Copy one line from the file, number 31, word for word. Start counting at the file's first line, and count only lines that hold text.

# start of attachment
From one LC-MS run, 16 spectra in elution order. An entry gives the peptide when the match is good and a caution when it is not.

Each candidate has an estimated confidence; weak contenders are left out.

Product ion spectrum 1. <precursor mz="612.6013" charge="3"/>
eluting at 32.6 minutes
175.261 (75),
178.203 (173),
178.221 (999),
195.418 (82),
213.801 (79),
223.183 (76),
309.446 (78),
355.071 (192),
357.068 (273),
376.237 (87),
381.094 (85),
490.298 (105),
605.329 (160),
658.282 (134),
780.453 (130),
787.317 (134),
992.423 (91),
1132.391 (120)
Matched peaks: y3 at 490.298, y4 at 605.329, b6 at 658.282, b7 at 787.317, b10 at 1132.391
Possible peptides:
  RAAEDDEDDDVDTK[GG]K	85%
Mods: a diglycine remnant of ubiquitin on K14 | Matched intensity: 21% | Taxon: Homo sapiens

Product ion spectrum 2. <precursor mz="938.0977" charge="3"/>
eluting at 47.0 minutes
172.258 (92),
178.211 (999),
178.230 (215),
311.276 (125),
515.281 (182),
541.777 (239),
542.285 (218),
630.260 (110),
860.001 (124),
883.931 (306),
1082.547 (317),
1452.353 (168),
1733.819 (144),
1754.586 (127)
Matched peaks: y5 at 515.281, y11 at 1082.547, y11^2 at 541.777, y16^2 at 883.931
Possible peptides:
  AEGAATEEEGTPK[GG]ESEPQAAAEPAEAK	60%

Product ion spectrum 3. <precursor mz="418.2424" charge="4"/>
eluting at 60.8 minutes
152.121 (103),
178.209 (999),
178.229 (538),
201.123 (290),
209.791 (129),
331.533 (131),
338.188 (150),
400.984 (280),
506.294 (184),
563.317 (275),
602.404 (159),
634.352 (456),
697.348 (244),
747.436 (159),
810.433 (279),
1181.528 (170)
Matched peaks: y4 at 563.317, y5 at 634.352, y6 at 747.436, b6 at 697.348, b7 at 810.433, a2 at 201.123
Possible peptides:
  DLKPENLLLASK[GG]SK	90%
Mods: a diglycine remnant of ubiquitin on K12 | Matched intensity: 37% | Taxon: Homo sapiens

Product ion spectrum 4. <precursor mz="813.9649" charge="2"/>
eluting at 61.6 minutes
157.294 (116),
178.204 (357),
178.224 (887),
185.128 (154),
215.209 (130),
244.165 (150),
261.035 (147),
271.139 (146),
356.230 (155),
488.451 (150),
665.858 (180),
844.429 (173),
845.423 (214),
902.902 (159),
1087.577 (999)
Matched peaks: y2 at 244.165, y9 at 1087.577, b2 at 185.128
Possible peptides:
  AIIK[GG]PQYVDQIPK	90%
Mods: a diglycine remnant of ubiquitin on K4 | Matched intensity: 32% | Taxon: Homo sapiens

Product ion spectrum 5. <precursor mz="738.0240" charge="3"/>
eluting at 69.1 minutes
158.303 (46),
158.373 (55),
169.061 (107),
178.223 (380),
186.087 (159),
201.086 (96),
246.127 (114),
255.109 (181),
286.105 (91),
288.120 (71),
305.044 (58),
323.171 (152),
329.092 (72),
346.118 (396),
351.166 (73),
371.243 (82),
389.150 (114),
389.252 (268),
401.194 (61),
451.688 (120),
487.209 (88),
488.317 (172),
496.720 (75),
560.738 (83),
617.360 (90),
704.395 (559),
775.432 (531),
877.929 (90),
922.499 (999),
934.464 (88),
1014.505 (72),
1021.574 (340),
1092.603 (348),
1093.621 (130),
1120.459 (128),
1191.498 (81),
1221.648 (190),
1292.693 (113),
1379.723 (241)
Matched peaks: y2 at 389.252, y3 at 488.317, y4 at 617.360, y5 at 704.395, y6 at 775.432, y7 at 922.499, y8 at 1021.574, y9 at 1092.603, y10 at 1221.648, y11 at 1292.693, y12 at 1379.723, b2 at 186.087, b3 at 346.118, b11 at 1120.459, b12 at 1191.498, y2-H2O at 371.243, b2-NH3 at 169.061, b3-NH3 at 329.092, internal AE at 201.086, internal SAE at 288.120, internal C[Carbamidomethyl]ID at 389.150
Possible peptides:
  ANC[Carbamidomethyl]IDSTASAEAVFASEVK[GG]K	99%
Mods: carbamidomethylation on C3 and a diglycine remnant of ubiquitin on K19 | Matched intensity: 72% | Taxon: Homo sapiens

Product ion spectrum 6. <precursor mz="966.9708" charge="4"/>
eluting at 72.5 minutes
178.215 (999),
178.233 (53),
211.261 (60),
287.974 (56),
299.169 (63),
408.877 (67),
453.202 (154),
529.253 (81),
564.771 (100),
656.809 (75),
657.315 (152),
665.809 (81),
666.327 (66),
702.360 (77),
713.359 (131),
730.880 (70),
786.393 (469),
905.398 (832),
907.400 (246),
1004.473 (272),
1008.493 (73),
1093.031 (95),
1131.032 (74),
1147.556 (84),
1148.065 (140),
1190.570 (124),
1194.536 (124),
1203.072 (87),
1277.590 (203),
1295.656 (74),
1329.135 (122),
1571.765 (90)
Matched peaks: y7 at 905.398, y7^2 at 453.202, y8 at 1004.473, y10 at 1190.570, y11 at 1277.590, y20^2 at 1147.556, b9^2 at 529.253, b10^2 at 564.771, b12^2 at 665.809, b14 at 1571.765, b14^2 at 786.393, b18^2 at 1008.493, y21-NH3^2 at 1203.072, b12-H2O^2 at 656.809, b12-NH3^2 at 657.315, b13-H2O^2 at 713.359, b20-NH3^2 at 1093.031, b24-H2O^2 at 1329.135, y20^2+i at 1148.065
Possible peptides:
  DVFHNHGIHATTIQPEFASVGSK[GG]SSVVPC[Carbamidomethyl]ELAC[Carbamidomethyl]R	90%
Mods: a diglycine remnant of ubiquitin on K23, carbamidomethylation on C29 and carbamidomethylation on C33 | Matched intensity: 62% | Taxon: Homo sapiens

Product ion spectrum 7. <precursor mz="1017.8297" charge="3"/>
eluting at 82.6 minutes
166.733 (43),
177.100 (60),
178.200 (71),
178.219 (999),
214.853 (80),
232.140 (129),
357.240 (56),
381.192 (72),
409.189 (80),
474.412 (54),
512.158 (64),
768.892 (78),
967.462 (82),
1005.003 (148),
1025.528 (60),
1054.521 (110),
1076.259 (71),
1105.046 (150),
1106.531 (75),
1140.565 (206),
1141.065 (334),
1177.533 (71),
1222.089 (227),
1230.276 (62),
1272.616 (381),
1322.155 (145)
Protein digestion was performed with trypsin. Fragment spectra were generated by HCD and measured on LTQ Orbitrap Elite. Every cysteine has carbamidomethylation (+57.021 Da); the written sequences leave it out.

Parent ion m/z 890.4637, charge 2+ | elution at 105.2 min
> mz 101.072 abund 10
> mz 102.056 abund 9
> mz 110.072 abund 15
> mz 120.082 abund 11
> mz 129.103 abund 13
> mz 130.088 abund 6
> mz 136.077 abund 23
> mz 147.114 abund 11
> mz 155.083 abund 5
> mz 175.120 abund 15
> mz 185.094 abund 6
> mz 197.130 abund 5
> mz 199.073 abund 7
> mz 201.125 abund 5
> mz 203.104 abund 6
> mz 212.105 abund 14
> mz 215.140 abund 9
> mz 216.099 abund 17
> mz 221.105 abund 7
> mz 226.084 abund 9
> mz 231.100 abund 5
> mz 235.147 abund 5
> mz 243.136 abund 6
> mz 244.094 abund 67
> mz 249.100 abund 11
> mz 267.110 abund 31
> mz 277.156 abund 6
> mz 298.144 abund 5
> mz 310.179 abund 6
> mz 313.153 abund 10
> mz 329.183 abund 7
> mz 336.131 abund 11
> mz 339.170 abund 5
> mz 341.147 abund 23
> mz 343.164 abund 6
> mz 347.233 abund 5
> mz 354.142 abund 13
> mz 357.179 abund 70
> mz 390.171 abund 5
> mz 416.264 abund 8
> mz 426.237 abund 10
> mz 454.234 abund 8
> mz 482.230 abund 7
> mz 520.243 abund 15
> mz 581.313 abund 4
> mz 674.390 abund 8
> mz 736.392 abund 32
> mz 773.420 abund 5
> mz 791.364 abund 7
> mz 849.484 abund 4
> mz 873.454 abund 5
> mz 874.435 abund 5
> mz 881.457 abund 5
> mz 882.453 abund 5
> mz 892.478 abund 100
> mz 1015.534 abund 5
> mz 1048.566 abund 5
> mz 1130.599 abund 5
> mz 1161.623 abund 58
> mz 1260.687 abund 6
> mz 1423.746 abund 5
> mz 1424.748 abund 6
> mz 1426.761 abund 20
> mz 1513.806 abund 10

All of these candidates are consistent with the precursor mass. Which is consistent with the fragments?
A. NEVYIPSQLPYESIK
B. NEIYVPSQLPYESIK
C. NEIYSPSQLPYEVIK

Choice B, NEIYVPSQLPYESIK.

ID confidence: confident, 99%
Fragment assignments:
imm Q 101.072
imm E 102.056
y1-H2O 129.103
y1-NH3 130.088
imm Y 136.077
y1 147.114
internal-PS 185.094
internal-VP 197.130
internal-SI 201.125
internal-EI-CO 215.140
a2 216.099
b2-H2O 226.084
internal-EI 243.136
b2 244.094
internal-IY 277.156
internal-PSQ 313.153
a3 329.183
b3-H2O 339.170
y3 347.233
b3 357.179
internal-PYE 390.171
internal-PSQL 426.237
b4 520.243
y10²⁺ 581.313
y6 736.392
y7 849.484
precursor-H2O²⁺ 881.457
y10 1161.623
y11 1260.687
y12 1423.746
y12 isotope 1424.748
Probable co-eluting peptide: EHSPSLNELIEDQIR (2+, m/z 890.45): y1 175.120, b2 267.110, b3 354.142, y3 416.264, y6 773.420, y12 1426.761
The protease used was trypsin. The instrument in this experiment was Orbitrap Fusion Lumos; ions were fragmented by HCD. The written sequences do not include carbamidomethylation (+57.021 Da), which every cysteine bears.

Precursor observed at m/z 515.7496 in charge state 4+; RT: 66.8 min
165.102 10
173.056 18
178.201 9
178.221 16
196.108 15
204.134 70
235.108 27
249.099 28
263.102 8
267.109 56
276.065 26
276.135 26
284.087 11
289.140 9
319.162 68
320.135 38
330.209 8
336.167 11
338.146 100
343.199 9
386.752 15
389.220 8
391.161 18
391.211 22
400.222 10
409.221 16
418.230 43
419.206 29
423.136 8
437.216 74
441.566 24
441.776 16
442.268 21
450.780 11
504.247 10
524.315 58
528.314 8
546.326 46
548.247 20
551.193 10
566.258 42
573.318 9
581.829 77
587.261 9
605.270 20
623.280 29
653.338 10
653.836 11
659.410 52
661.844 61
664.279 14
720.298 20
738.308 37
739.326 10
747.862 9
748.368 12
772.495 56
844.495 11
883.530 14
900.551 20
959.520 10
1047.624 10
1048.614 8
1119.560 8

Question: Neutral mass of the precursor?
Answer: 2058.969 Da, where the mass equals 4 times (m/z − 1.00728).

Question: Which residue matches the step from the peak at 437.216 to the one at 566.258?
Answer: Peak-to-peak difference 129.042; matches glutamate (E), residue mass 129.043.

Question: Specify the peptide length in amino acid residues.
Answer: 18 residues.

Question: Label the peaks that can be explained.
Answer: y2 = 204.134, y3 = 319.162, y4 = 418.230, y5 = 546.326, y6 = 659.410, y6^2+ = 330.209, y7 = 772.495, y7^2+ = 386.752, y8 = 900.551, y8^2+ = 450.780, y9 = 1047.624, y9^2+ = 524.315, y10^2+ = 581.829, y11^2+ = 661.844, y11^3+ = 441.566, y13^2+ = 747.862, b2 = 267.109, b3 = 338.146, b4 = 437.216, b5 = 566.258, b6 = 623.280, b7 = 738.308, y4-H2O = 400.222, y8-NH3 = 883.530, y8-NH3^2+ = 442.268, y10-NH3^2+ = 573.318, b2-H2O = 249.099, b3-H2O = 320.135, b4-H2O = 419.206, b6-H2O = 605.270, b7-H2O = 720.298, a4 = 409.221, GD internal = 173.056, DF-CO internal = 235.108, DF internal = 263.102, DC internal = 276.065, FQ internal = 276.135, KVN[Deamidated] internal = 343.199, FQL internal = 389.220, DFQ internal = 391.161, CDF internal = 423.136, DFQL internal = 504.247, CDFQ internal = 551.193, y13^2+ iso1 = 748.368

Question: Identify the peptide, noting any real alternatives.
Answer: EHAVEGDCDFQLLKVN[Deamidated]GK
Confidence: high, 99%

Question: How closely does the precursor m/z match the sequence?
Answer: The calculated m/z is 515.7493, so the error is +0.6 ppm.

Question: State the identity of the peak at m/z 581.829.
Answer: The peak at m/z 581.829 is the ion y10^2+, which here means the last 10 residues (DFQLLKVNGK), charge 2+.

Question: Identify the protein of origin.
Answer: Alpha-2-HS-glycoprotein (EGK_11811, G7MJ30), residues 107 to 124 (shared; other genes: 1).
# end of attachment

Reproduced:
178.230 (215),